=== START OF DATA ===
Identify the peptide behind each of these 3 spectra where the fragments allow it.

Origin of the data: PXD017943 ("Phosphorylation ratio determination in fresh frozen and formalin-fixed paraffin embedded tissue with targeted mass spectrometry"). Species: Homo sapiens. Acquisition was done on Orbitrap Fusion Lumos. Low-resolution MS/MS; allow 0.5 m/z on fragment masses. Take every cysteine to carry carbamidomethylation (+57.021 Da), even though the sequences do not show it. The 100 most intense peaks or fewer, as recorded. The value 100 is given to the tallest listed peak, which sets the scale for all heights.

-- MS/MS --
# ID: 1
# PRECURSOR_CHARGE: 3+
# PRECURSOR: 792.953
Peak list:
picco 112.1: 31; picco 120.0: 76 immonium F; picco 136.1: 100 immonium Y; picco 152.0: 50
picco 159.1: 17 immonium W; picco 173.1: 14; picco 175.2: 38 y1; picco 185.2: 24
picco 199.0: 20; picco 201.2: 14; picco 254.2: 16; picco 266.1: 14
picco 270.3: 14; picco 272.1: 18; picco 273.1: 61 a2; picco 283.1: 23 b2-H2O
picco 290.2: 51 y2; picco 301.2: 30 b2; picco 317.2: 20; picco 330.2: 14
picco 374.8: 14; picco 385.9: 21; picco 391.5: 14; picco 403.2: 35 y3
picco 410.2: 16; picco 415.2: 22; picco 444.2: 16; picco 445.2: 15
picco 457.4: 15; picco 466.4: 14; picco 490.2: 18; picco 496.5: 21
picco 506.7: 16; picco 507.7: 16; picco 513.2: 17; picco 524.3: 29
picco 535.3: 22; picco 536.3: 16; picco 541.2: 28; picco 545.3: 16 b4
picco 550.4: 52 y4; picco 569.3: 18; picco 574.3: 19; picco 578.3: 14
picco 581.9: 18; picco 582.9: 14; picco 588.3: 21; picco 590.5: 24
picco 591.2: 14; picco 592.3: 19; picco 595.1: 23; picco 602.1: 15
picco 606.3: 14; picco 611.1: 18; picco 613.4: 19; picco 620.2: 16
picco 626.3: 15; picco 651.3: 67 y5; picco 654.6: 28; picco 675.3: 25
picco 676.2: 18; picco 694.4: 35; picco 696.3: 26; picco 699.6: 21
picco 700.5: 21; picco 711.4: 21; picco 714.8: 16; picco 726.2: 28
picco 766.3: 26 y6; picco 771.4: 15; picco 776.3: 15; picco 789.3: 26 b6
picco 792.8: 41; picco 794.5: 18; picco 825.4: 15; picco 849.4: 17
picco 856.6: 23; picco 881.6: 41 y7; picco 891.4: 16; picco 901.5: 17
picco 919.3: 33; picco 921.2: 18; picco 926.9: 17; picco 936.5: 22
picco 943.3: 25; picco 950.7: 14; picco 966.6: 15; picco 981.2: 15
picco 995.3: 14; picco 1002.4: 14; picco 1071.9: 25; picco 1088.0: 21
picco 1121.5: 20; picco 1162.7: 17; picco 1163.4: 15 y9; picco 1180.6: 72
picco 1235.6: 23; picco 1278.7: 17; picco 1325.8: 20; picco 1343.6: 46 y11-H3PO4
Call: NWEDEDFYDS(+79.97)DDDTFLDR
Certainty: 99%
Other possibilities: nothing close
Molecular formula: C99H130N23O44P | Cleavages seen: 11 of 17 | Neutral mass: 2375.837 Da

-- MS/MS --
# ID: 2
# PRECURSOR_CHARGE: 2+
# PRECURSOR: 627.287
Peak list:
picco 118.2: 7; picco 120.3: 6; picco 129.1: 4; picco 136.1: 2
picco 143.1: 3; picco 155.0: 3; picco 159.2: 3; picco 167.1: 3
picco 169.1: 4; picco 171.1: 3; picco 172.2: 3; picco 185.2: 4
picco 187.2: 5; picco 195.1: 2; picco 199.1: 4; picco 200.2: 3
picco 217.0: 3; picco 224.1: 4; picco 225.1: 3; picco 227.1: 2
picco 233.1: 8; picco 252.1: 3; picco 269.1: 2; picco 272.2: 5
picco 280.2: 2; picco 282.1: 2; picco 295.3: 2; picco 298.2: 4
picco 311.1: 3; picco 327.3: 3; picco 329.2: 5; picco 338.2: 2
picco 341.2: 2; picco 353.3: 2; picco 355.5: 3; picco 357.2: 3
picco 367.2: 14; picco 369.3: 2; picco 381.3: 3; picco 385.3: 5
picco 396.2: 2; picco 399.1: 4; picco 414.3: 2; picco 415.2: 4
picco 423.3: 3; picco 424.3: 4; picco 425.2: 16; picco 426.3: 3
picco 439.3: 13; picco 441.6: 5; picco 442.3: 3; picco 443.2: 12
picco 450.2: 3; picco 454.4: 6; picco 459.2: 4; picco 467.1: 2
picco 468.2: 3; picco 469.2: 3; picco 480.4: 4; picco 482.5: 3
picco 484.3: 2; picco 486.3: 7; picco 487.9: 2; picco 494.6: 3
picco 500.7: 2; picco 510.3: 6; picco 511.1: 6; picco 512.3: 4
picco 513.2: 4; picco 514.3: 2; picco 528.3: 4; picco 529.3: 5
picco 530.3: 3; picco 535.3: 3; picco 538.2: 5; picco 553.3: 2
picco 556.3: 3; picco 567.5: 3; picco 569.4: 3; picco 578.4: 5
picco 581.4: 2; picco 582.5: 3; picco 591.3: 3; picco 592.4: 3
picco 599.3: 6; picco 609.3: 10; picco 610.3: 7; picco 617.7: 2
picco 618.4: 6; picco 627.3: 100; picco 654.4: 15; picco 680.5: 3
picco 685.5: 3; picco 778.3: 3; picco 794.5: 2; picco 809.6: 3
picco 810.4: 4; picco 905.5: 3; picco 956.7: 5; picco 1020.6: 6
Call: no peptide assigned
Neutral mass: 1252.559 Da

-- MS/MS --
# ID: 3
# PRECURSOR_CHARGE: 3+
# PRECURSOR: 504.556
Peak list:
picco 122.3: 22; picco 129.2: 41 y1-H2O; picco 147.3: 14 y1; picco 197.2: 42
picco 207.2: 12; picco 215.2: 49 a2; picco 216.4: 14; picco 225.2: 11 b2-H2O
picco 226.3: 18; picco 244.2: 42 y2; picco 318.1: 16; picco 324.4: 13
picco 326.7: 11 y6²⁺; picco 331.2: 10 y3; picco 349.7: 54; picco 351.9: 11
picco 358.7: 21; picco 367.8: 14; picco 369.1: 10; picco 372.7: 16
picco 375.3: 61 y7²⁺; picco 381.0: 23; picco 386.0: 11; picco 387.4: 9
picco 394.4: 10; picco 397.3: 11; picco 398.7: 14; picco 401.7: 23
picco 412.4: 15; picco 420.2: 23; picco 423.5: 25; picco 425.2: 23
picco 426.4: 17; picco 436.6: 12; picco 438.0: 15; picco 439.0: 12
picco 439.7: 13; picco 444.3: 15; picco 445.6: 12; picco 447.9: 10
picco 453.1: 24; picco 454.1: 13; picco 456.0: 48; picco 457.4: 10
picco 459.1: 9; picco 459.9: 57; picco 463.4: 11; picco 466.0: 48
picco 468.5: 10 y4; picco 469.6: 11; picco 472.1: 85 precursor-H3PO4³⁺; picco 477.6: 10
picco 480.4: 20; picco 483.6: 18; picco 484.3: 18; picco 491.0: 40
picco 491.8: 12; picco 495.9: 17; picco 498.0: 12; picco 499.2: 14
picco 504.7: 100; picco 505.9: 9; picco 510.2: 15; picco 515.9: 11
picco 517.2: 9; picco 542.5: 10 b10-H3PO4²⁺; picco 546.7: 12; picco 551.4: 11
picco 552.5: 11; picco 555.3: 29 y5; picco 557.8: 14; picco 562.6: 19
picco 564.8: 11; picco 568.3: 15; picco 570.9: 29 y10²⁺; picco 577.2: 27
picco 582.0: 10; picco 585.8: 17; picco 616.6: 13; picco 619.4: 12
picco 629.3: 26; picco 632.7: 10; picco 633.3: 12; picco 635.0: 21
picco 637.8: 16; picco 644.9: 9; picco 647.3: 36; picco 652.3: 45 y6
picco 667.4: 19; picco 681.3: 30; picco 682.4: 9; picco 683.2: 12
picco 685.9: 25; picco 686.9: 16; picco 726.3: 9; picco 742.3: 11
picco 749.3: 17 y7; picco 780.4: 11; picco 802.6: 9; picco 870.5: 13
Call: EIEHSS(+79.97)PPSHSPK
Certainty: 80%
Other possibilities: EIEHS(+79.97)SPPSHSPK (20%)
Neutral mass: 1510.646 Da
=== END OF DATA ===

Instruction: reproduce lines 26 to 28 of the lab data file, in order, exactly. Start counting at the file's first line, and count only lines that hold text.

picco 792.8: 41; picco 794.5: 18; picco 825.4: 15; picco 849.4: 17
picco 856.6: 23; picco 881.6: 41 y7; picco 891.4: 16; picco 901.5: 17
picco 919.3: 33; picco 921.2: 18; picco 926.9: 17; picco 936.5: 22